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Fertilizer Institute v. Browner

December 21, 1998

FERTILIZER INSTITUTE, A DELAWARE NON-PROFIT CORPORATION, APPELLANT
v.
CAROL M. BROWNER, ADMINISTRATOR, UNITED STATES ENVIRONMENTAL PROTECTION AGENCY; THE UNITED STATES ENVIRONMENTAL PROTECTION AGENCY



On Appeal from the United States District Court for the District of Delaware (D.C. Civ. No. 96-cv-00273) District Judge: Hon. Joseph J. Farnan, Jr.

Before: Sloviter and Cowen Circuit Judges and Pollak, District Judge* * Hon. Louis H. Pollak, United States District Court for the Eastern District of Pennsylvania, sitting by designation.

The opinion of the court was delivered by: Sloviter, Circuit Judge.

Submitted Pursuant to Third Circuit LAR 34.1(a) October 5, 1998

(Filed December 21, 1998)

OPINION OF THE COURT

The Fertilizer Institute ("TFI") appeals the decision of the district court upholding the Environmental Protection Agency's ("EPA") addition of nitrate compounds to the Toxic Release Inventory ("Inventory"). We will affirm for the reasons discussed herein.

I.

FACTS AND PROCEDURAL HISTORY

In January 1994, the EPA proposed a rule adding 313 chemicals to the Inventory pursuant to the Emergency Planning and Community Right to Know Act of 1986 (the "EPCRA"). See 42 U.S.C. §§ 11023(c)-(d). In November 1994, the EPA adopted a final rule which included 286 of the 313 chemicals originally proposed. Nitrate compounds were among the chemicals added based on chronic health effects, specifically because nitrate compounds cause human infants to develop methemoglobinemia, a condition that prevents proper transportation throughout the body of oxygen via red blood cells and causes damage to vital organs. The EPA characterized this consequence to be a "severe or irreversible . . . chronic health effect," one of the criteria in the statute. See 42 U.S.C. § 11023(d)(2)(B).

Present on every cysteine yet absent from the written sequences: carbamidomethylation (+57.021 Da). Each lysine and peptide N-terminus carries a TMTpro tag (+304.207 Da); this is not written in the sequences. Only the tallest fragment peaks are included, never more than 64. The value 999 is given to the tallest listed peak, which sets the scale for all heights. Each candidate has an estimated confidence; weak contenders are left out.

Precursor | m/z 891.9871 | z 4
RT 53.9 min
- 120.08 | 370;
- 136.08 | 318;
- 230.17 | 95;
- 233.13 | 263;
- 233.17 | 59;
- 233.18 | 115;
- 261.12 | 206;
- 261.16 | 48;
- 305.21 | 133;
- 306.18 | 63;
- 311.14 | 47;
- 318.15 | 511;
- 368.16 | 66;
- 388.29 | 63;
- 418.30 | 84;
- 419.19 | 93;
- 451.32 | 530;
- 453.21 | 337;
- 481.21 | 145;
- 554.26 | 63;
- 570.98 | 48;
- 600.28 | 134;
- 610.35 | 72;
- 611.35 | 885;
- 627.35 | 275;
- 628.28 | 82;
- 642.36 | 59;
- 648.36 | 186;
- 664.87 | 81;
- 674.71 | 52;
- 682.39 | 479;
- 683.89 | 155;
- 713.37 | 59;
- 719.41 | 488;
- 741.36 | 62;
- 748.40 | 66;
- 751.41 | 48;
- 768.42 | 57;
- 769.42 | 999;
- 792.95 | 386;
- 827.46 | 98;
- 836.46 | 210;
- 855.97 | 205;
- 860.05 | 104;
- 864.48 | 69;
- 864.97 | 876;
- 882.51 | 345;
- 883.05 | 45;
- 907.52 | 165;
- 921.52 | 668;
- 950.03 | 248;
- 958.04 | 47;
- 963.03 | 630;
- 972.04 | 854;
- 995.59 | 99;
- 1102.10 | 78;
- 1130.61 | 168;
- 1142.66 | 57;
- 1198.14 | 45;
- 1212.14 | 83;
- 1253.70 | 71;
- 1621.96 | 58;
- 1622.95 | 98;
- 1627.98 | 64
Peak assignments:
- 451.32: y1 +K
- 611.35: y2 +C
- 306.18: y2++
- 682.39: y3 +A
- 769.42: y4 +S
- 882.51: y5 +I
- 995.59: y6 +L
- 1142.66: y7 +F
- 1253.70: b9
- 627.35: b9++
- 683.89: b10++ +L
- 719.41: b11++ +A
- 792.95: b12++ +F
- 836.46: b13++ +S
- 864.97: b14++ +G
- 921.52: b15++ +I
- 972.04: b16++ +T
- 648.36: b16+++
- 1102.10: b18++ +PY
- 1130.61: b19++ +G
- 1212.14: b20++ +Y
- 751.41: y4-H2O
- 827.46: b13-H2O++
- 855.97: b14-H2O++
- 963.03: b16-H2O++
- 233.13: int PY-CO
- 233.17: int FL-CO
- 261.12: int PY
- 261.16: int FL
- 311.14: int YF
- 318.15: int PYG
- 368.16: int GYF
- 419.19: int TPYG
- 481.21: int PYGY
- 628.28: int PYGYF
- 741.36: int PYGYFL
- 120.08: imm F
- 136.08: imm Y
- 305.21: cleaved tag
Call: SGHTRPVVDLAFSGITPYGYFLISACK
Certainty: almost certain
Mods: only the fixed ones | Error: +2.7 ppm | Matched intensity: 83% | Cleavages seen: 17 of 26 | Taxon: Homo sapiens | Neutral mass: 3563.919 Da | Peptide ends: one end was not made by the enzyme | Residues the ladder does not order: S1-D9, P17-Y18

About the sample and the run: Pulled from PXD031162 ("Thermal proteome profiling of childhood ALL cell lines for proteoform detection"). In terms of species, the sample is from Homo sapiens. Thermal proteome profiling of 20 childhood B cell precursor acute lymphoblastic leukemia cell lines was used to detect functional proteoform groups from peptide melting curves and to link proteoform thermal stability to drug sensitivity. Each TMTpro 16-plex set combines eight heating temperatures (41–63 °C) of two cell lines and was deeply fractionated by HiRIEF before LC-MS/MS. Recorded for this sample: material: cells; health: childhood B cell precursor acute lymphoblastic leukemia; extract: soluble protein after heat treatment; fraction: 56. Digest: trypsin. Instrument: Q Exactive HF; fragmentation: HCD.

In May 1996, TFI, a trade association representing the fertilizer industry whose members use nitrate compounds, filed a complaint in the district court challenging the EPA's placement of nitrate compounds on the Inventory. TFI gave three reasons for its challenge to the nitrates listing: inadequate notice of the EPA's intent to place nitrates on the list under the EPA's interpretation and application of chronic health effects; inadequate response to the comments submitted by TFI; and misapplication of the statutory criteria, which resulted in the EPA's overstepping its authority under § 11023(d). Both TFI and the EPA filed motions for summary judgment.

Reviewing the overall record, the district court held that the EPA provided adequate notice to the parties, including "particularly sophisticated commenters like TFI who are familiar with nitrate compounds." Dist. Ct. Mem. Op. at 19. The district court also concluded that the EPA adequately responded to the comments submitted by several organizations, including TFI. Id. at 22. The court observed that the criticisms challenged the EPA's Conclusions, but not the evidence the agency relied on in reaching them. Id. at 21-22. Finally, the district court concluded that the EPA had shown that the record supported the decision to include nitrates because of the chronic health effects they can produce in infants. Id. at 24-25. Thus, the district court upheld the agency's addition of nitrates to the Inventory, and granted summary judgment in favor of the EPA.

TFI filed a timely notice of appeal. We have jurisdiction pursuant to 28 U.S.C. § 1291.

II.

DISCUSSION

A.

Standard of ...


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